By Elijah J. Tucker
Does technological advancement necessarily bring with it experiential improvement? A closer look at the impact VHS technology had on the film-viewing experience, and what was lost with the transition to the DVD, might suggest otherwise.
You might have been born too late to have watched your favourite childhood film on VHS, rewinding the reel manually until the production company logo appeared and the static cracked. By the time I die, I doubt I will have watched any film more times than I watched Aladdin 2: The Return of Jafar (1994) on VHS, cross-legged on the floor of my grandmother’s living room. DVDs could never be so addictive: the jarring stops caused by two or three hair-line scratches can cause our suspended disbelief to come crashing down around our ears. As I renew my Amazon Prime and Netflix subscriptions, I am well aware that we live in a golden age of media where any film, book, or album lies at our fingertips, never more than a single mouse click away. And yet, many pine for the days when discovering new media felt more like a quest or an achievement; a time when trawling the local Blockbuster might yield nothing for weeks when suddenly — BAM! It’s your new favourite film; a horror classic, or an indie gem. This process of sifting was no doubt a chore, but a welcome one. The same is true of the necessity of rewinding each tape for re-viewing, and these instances both point towards a trend which is apparent in the film-making process itself: just as we can derive enjoyment from the practical limitations inherent in the VHS format, the peaks in cinematic excellence have often been caused by technological limitation, rather than being hindered by it.
Too often, our critical stance towards the impracticalities of an antiquated technology such as VHS can blind us to the charms found in bygone ways of doing things. The view that the transition from VHS to DVD was a clear-cut improvement is simplistic and precludes the idea that the formal limitations of VHS were some of its greatest strengths. We find a clear instance of this contradiction between limitation and improvement in the case of “pan and scan” — the technique of cropping the sides of a film frame to fit a given screen — which was heavily utilised for VHS. It entailed, in the most egregious instances, the removal of over 50% of the original shot. Even after the frame had been butchered thus, the remaining visible parts of the frame were often grainy, off-colour, or distorted, and patches of darker colour often blurred into static. However, this is precisely why some films work better on VHS format; horror films, in particular. The intensity of Alien (1979), with its claustrophobic, nightmarish atmosphere and unfamiliar setting, is enhanced by the accidental qualities of VHS. In scenes where Ripley occupies the foreground but the background is darkened, current high-resolution, digital film formats allow us to clearly determine any possible threat; under layers of static, a reduced frame of focus caused by pan and scan, and muddied colours, we are far less certain about whether or not that shadowy corridor at the side of the frame contains a threat which our protagonist has not yet perceived. The fear-factor of the alien itself, ultimately just a latex suit, also benefited from this grainy muddiness. Visual imperfections and budgetary constraints were disguised by the technical flaws in VHS technology. Other cult classics such as The Texas Chainsaw Massacre (1974) and The Thing (1982) benefited from this same accidental improvement. Visual imperfections, rather than heightening a viewer’s awareness of their separation from the narrative, increased dramatic tension instead.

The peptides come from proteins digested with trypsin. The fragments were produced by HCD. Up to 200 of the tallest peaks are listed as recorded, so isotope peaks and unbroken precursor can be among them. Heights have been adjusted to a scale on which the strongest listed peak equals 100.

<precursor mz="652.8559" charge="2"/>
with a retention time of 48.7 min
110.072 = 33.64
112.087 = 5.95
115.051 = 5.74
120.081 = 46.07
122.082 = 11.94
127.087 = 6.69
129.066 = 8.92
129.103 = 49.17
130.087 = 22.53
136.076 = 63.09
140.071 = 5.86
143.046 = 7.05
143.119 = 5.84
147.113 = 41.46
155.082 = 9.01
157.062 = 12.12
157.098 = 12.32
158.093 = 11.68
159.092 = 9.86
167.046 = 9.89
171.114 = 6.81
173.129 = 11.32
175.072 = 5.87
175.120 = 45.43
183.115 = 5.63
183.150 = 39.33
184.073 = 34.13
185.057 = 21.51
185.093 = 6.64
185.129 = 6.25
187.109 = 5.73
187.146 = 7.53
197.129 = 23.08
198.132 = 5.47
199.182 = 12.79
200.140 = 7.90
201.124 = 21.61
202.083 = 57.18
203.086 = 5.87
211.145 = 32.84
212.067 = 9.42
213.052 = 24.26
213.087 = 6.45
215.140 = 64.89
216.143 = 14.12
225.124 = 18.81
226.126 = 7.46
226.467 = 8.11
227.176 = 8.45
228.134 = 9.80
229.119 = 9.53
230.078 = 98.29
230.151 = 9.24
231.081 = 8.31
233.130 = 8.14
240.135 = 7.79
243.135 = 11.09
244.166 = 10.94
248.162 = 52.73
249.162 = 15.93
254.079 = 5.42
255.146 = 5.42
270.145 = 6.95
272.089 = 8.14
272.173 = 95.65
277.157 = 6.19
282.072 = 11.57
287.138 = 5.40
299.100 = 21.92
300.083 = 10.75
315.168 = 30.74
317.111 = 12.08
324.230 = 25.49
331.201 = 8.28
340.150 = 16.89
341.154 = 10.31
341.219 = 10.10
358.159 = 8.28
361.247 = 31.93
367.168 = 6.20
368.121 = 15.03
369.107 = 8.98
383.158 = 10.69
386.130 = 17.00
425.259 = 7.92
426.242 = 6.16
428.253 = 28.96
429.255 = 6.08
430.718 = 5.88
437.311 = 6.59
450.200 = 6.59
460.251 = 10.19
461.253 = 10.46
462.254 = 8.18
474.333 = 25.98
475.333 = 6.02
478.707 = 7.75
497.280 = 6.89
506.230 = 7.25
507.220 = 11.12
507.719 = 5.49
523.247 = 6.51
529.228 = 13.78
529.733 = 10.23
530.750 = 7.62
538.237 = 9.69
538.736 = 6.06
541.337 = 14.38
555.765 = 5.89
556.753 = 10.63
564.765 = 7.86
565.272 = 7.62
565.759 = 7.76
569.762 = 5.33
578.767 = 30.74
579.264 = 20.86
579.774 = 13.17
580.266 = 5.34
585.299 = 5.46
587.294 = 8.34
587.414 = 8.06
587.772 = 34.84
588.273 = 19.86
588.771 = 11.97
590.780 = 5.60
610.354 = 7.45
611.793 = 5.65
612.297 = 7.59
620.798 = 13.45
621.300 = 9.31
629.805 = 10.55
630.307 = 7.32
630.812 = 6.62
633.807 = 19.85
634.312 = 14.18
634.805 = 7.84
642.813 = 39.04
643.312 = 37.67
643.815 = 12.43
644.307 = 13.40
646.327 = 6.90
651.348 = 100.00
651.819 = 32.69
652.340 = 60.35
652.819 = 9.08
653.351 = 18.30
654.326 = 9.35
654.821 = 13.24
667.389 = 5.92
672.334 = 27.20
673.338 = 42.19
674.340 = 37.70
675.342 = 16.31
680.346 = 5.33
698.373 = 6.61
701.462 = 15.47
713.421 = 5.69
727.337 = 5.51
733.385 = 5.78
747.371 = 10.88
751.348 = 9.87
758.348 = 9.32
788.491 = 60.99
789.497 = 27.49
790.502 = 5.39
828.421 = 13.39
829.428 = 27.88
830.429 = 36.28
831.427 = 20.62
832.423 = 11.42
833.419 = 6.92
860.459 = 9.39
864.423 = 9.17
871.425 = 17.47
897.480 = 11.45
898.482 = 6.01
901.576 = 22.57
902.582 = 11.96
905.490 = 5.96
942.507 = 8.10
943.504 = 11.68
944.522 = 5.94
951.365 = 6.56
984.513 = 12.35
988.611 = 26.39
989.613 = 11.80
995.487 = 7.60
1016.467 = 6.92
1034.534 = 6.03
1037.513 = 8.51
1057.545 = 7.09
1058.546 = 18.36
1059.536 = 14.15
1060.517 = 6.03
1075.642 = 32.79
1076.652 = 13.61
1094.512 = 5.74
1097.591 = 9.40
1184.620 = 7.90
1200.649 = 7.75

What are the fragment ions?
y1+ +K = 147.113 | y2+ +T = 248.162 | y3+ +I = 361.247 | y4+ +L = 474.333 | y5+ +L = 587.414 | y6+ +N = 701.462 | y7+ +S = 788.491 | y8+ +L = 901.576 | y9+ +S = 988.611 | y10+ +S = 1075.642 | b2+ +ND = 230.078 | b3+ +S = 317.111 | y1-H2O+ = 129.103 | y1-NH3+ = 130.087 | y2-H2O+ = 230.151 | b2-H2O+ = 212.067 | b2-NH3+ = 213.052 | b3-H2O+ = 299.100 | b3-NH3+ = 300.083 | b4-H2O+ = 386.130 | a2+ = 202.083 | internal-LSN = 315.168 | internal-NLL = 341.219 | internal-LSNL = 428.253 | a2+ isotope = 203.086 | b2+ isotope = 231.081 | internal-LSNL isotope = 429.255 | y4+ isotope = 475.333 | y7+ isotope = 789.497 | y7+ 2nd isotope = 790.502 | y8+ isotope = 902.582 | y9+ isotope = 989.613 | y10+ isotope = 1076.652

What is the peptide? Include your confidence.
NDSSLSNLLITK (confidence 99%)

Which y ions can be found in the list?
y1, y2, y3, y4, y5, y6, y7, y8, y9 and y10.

Film has reinvented itself with each iteration of technology, and yet we still find ourselves drawn to the charms of earlier versions of the art form. It is a fallacy that improvements in visual quality necessarily correlate with an increase in audience enjoyment or sentimental attachment: the intangible mystery of an unlabelled VHS tape cannot be matched by an infinite budget, or even by improvements in the medium itself, because these current excesses do not scratch that same itch. There can be no logical answer to a purely emotional phenomenon. As in the manner of dissecting a joke, we find that our improved knowledge of the film-making process and industry has ruined some of that magic. Our heightened cultural awareness of the film-making process is encapsulated in the idea of “The Making of….” featurettes available on the “Special Features” sections of DVD releases, something wholly foreign to the VHS model of distribution. Documentaries of this kind work to further demystify the aura of cinematic wonder which a VHS tape was capable of emanating, and seem to have led us to develop a more cynical view of visual media as a result. Film is no longer a mystery to us: art must imitate life, and so the medium reacts to our awareness of it. Ironically, the blemishes and imperfections of VHS, which we might have expected to cripple our suspension of disbelief, did far less to ruin our experience than the attempts at adapting to these problems. We can now see too much, and we know too much about how we’re seeing it. We find, therefore, that films bereft of all technological and financial limitations become cynical, because we, the audience, are more cynical about them. The lesson we can learn from VHS, then, is that limitations can sometimes be more beneficial, in the long term, than complete, unbridled freedom.